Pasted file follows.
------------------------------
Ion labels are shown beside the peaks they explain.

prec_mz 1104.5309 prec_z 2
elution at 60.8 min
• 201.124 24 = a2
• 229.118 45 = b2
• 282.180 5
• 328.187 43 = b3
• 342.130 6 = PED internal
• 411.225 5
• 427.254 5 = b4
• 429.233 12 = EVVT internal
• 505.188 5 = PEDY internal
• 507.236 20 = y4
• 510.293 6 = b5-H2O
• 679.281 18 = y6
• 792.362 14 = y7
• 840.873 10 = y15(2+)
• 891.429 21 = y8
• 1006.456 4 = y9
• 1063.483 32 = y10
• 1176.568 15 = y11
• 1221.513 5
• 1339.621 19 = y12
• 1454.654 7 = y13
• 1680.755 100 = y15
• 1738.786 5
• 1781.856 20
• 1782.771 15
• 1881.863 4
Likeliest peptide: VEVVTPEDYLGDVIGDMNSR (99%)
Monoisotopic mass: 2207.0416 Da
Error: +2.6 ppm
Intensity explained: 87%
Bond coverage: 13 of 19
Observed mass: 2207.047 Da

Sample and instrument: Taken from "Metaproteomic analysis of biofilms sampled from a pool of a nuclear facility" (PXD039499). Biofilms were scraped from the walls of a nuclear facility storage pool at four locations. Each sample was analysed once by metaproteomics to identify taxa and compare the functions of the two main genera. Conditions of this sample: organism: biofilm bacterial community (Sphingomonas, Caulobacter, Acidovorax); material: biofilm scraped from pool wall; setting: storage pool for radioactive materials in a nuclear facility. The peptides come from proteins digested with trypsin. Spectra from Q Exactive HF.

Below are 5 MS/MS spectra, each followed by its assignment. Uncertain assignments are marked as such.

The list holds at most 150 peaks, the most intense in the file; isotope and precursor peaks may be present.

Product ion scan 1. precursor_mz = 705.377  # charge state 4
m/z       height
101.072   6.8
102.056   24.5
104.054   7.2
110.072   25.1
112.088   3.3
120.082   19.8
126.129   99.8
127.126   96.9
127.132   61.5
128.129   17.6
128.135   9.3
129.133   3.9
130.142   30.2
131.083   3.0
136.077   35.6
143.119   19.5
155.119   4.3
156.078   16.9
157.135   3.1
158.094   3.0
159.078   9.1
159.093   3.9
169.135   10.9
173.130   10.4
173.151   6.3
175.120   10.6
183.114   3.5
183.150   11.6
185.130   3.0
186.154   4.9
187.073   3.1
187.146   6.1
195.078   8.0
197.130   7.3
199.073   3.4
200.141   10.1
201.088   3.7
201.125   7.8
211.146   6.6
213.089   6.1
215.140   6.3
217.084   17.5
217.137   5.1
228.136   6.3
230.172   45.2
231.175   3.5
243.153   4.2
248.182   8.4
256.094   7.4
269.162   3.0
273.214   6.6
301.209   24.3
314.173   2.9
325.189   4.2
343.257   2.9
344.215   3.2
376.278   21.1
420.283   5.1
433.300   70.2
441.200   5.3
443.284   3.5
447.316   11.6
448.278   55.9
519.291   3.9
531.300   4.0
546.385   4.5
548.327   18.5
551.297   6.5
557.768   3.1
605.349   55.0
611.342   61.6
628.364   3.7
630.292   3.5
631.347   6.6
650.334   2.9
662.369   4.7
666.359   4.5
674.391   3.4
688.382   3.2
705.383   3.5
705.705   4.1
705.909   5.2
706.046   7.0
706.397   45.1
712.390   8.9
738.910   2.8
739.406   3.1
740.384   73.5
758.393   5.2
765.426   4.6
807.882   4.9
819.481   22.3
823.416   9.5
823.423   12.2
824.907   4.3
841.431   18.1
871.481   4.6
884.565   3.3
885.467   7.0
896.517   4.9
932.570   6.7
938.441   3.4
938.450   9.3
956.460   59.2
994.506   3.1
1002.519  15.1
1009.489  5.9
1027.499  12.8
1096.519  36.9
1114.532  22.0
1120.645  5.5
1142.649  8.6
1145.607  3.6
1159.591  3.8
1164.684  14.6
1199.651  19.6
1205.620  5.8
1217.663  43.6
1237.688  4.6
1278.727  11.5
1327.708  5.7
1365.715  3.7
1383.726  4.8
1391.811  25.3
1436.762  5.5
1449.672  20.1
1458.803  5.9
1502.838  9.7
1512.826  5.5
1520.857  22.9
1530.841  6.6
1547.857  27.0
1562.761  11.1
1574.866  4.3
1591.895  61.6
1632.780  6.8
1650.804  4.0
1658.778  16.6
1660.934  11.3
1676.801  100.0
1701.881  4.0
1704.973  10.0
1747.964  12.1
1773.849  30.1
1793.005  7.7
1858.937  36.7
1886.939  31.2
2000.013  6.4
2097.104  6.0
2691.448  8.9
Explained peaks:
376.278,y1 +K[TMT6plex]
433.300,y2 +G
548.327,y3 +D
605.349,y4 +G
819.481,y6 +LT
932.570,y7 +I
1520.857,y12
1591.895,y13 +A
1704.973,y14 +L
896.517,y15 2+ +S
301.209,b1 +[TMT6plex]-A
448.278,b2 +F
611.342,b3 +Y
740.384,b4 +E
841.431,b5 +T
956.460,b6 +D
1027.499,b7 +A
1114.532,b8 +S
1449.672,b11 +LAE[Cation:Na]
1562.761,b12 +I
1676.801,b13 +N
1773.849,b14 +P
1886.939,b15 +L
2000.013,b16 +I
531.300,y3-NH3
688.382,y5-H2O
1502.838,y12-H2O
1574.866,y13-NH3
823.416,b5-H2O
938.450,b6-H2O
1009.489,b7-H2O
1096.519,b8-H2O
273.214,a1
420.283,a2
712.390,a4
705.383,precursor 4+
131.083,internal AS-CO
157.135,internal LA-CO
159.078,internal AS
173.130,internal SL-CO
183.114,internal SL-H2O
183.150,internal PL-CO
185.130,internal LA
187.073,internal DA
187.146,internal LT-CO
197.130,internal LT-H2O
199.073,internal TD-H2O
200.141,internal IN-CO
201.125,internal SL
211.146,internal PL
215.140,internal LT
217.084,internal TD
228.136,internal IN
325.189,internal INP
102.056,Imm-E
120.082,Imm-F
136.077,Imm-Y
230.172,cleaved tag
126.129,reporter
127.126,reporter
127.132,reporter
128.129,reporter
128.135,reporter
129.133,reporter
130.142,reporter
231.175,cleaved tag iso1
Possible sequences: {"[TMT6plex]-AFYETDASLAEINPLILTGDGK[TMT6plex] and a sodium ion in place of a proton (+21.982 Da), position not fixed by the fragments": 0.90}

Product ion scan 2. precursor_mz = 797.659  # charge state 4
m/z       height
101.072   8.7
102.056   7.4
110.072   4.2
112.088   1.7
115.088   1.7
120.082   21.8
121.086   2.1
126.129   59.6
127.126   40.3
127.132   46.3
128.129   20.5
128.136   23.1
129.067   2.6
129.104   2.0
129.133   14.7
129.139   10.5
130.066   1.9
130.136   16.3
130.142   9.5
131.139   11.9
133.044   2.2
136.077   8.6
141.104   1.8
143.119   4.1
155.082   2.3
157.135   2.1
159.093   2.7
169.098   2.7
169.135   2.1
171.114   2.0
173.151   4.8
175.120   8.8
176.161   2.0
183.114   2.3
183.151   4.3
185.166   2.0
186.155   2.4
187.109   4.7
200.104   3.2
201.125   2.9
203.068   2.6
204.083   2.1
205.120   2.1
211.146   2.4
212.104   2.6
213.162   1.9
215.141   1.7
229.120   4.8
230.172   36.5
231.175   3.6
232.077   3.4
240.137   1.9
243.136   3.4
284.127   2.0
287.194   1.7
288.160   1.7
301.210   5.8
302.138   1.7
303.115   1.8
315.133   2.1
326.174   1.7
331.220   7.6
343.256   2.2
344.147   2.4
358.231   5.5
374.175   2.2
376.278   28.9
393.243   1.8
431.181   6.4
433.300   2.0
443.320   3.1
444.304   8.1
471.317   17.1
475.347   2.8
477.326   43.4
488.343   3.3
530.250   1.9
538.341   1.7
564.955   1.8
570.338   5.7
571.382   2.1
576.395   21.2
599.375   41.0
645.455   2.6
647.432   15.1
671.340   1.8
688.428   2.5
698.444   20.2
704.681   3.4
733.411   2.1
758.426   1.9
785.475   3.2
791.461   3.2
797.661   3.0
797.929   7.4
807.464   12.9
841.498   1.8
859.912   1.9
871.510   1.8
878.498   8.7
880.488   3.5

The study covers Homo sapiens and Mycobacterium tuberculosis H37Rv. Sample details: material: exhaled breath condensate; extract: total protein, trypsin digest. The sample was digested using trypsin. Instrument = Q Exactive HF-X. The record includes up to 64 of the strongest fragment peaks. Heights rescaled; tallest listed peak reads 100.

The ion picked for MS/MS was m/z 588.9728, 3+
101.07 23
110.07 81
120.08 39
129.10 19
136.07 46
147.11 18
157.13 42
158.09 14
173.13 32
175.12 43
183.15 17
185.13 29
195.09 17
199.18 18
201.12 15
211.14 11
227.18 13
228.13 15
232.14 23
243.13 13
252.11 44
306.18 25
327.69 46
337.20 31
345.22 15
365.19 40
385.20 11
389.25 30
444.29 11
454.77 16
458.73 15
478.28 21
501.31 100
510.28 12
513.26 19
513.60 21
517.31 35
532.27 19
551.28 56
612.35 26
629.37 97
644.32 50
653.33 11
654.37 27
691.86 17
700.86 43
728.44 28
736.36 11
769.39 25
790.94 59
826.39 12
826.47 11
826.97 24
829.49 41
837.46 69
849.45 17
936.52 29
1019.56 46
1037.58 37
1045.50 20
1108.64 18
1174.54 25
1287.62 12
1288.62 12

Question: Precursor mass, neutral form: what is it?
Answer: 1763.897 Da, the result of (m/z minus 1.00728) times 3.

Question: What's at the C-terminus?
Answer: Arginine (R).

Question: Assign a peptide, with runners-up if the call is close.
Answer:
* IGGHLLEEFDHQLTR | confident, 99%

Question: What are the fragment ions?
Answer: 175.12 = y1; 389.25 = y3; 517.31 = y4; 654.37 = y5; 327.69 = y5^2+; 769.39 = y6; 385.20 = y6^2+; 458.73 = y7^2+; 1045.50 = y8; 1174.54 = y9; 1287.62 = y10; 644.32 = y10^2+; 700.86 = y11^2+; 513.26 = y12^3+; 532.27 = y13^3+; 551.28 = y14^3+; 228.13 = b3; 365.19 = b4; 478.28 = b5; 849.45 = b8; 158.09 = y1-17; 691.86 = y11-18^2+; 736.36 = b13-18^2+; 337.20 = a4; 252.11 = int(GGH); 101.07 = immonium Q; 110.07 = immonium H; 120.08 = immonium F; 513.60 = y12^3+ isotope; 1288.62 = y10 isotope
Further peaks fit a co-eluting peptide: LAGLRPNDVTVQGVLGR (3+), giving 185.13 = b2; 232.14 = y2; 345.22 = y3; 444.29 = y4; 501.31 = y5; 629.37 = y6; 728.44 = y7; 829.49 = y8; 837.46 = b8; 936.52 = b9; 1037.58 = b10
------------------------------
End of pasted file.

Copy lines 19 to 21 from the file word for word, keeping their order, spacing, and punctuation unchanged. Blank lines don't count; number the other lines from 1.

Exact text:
• 1006.456 4 = y9
• 1063.483 32 = y10
• 1176.568 15 = y11